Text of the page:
Executive director, Milwaukee Repertory Theater
108 E. Wells St., Milwaukee
The Milwaukee Repertory Theater recently expanded its leadership team with the addition of three new key leaders. Melissa Vartanian-Mikaelian, previously general manager for the theater, has been named managing director. Associate artistic director May Adrales is moving to Milwaukee to spearhead the Rep’s John (Jack) D. Lewis New Play Development program. Laura Braza also joined the theater in a newly-created role of artistic producer. Associate editor Lauren Anderson recently spoke with Chad Bauman, executive director of The Rep, about the theater’s expansion in recent years and the growing demand for arts and cultural experiences in Milwaukee.
What prompted the addition of three new leaders?
“There are a couple things in play here. The Rep, in the last five years, has grown pretty significantly. Over that time, we have gone from a $9 million (annual) budget to now approaching $14 million. We have a decade-high level of subscribers and patrons. The truth of the restructuring is that there is just more work to go around. At the same time, we’ve adopted a new ambitious strategic plan that calls upon us to grow our mission of diversity, equity and inclusion and develop robust new plays. We have to look at the structure of the leadership at the theater to be well prepared for the future.”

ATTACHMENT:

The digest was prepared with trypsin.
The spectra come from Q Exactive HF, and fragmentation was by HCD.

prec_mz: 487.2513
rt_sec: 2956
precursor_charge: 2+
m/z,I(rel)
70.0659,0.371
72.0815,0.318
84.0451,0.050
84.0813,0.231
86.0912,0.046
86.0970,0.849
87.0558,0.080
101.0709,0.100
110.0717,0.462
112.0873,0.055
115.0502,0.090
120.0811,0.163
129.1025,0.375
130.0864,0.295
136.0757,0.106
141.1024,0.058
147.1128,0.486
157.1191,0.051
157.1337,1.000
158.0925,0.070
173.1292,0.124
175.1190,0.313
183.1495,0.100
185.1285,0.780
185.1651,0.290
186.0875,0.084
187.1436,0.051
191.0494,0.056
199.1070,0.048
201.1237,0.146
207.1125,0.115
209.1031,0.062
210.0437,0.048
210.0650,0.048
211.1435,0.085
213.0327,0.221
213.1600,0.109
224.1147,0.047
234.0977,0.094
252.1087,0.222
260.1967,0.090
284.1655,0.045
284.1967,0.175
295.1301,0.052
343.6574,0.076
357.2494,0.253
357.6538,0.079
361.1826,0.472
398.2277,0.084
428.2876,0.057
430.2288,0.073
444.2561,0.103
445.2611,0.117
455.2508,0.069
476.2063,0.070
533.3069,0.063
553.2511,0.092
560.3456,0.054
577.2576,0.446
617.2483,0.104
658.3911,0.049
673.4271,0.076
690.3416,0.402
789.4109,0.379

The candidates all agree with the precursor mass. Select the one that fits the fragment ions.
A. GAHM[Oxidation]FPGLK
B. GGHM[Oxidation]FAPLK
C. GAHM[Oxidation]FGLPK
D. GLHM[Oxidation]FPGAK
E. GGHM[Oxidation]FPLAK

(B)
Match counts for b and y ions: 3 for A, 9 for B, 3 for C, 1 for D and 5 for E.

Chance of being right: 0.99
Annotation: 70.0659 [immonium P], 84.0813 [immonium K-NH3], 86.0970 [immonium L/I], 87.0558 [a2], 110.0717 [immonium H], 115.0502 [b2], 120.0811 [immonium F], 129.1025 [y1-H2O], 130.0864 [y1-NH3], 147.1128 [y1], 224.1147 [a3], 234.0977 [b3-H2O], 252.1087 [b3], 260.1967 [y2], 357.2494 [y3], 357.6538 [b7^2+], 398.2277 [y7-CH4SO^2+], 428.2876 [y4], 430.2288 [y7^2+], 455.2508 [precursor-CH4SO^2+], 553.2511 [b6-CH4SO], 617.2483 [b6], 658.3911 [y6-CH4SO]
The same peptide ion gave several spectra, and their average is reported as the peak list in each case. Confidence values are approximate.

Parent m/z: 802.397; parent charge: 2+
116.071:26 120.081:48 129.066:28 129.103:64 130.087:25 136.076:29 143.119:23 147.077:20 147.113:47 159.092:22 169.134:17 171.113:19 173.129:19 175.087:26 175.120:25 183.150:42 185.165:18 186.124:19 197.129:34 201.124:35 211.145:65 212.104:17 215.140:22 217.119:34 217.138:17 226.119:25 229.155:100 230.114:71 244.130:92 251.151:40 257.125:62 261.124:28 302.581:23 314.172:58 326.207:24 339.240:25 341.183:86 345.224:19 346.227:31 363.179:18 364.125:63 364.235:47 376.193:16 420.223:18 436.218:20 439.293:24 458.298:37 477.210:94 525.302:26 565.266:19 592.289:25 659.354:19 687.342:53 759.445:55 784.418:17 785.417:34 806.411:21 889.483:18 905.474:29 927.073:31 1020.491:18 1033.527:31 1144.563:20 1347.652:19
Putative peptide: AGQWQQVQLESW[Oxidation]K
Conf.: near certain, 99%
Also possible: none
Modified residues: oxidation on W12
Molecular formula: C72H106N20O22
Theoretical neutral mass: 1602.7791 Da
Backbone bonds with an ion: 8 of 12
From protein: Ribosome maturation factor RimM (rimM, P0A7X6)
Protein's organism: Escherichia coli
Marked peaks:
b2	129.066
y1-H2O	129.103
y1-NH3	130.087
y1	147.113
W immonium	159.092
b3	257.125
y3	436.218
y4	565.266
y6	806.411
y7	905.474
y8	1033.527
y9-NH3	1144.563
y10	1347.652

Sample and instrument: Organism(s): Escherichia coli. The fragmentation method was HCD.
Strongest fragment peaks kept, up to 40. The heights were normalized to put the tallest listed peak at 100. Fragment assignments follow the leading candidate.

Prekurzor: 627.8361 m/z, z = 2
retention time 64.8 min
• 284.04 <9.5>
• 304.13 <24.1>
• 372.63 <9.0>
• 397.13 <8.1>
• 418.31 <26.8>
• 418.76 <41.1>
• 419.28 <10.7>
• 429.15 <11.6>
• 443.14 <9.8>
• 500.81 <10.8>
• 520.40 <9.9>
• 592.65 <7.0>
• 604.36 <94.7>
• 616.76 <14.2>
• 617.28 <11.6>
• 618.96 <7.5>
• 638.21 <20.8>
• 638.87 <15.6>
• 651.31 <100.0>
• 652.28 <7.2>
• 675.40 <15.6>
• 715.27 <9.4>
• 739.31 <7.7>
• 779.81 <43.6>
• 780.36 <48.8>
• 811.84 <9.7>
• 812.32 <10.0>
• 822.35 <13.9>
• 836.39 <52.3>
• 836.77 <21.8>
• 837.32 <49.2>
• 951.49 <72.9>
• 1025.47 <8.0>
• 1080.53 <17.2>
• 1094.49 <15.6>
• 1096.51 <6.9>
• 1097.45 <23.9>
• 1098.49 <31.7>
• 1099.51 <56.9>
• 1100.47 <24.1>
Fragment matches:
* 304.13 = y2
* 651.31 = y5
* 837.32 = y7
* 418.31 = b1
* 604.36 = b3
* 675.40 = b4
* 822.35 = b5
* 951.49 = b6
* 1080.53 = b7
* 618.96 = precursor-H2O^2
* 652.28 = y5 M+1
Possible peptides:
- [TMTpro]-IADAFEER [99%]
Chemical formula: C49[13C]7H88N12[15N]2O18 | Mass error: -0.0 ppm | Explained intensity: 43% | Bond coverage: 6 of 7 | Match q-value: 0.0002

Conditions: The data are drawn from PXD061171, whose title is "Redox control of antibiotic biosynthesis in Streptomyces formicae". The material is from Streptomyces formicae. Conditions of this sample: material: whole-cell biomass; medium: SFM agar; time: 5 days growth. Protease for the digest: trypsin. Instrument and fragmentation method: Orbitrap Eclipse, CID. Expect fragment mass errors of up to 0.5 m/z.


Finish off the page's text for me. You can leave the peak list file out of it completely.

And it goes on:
What do you attribute the Rep’s growth to?
“When a nonprofit theater is a mature company, it’s unusual to see that amount of growth. When you do see it, it’s usually a combination of factors. At the heart is the product and the artistic production on our stage is very high-quality and in very high demand from our patrons. We have a product that is indeed world class. And the second is the city of Milwaukee and southeast Wisconsin are having a renaissance, particularly in the downtown. A lot of people are coming back to the downtown for entertainment. Fiserv Forum has a lot to do with that. The vibrancy of downtown has a lot to do with it.”
Why are people particularly drawn to live art experiences right now?
“This is an opinion, but I think people are yearning for connection right now. We have a world that is highly digital and fragmented, and live theater is an opportunity to come together and have a shared experience and be exposed to something that could be unfamiliar for people. And people are looking for those opportunities.”
How has the Stackner Cabaret renovation expanded the Rep’s capacity?
“It’s been fantastic. It’s done exactly what we thought it would do. We opened it in September and we’ve now done four shows in that space. We increased the seating from 118 to 193. And we did that because the Stackner has about 300 performances a year at 98% capacity. We had the demand and we just didn’t have enough inventory to meet the demand. We expanded with the idea that it would bring in a half-million more in revenue. We just closed ‘Ring of Fire’, which became the largest sales in the Stackner in our history.”
Any new initiatives planned for the upcoming year?
“We’re expanding our engagement in education program. Right now we serve 20,000 in 200-plus schools and we have plans to significantly expand that, specifically our reading residencies program. We’re also looking at other ways to activate our venues. We’re in conversations with The Moth to activate some of our venues and also are building our relationship with Saint Kate Arts Hotel.” ν